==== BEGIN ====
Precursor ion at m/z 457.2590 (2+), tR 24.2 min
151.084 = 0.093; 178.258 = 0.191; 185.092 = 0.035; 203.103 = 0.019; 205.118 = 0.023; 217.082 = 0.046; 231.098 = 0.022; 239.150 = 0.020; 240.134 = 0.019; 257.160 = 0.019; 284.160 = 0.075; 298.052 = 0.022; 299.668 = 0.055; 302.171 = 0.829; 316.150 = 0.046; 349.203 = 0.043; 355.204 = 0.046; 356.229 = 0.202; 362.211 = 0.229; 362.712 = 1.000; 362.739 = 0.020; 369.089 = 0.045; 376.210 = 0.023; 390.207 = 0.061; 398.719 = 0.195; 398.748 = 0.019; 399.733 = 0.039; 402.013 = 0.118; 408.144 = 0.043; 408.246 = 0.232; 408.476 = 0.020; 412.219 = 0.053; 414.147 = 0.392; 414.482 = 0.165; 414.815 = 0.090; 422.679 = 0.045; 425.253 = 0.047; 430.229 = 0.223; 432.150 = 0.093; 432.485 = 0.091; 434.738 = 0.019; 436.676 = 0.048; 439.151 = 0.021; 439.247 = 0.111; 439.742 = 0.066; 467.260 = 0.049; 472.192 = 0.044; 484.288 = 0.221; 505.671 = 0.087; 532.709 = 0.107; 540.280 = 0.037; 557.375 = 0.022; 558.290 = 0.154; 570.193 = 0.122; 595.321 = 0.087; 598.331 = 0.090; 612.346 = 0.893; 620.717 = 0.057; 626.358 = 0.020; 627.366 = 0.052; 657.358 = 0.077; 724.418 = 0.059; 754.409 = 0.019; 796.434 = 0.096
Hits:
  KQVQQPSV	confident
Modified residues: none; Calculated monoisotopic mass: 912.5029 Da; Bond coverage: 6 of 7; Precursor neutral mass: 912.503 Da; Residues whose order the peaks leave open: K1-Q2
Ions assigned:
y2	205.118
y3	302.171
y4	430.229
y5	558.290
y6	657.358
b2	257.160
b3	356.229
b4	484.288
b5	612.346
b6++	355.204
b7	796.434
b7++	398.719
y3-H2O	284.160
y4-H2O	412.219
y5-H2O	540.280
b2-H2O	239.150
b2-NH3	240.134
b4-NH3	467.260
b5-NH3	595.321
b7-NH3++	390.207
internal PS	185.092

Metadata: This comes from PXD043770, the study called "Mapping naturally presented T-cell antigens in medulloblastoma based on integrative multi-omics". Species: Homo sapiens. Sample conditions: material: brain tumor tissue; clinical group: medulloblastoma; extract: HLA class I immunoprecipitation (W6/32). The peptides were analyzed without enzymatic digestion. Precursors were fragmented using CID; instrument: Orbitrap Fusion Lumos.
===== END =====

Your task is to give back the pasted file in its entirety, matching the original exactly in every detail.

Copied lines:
Precursor ion at m/z 457.2590 (2+), tR 24.2 min
151.084 = 0.093; 178.258 = 0.191; 185.092 = 0.035; 203.103 = 0.019; 205.118 = 0.023; 217.082 = 0.046; 231.098 = 0.022; 239.150 = 0.020; 240.134 = 0.019; 257.160 = 0.019; 284.160 = 0.075; 298.052 = 0.022; 299.668 = 0.055; 302.171 = 0.829; 316.150 = 0.046; 349.203 = 0.043; 355.204 = 0.046; 356.229 = 0.202; 362.211 = 0.229; 362.712 = 1.000; 362.739 = 0.020; 369.089 = 0.045; 376.210 = 0.023; 390.207 = 0.061; 398.719 = 0.195; 398.748 = 0.019; 399.733 = 0.039; 402.013 = 0.118; 408.144 = 0.043; 408.246 = 0.232; 408.476 = 0.020; 412.219 = 0.053; 414.147 = 0.392; 414.482 = 0.165; 414.815 = 0.090; 422.679 = 0.045; 425.253 = 0.047; 430.229 = 0.223; 432.150 = 0.093; 432.485 = 0.091; 434.738 = 0.019; 436.676 = 0.048; 439.151 = 0.021; 439.247 = 0.111; 439.742 = 0.066; 467.260 = 0.049; 472.192 = 0.044; 484.288 = 0.221; 505.671 = 0.087; 532.709 = 0.107; 540.280 = 0.037; 557.375 = 0.022; 558.290 = 0.154; 570.193 = 0.122; 595.321 = 0.087; 598.331 = 0.090; 612.346 = 0.893; 620.717 = 0.057; 626.358 = 0.020; 627.366 = 0.052; 657.358 = 0.077; 724.418 = 0.059; 754.409 = 0.019; 796.434 = 0.096
Hits:
  KQVQQPSV	confident
Modified residues: none; Calculated monoisotopic mass: 912.5029 Da; Bond coverage: 6 of 7; Precursor neutral mass: 912.503 Da; Residues whose order the peaks leave open: K1-Q2
Ions assigned:
y2	205.118
y3	302.171
y4	430.229
y5	558.290
y6	657.358
b2	257.160
b3	356.229
b4	484.288
b5	612.346
b6++	355.204
b7	796.434
b7++	398.719
y3-H2O	284.160
y4-H2O	412.219
y5-H2O	540.280
b2-H2O	239.150
b2-NH3	240.134
b4-NH3	467.260
b5-NH3	595.321
b7-NH3++	390.207
internal PS	185.092

Metadata: This comes from PXD043770, the study called "Mapping naturally presented T-cell antigens in medulloblastoma based on integrative multi-omics". Species: Homo sapiens. Sample conditions: material: brain tumor tissue; clinical group: medulloblastoma; extract: HLA class I immunoprecipitation (W6/32). The peptides were analyzed without enzymatic digestion. Precursors were fragmented using CID; instrument: Orbitrap Fusion Lumos.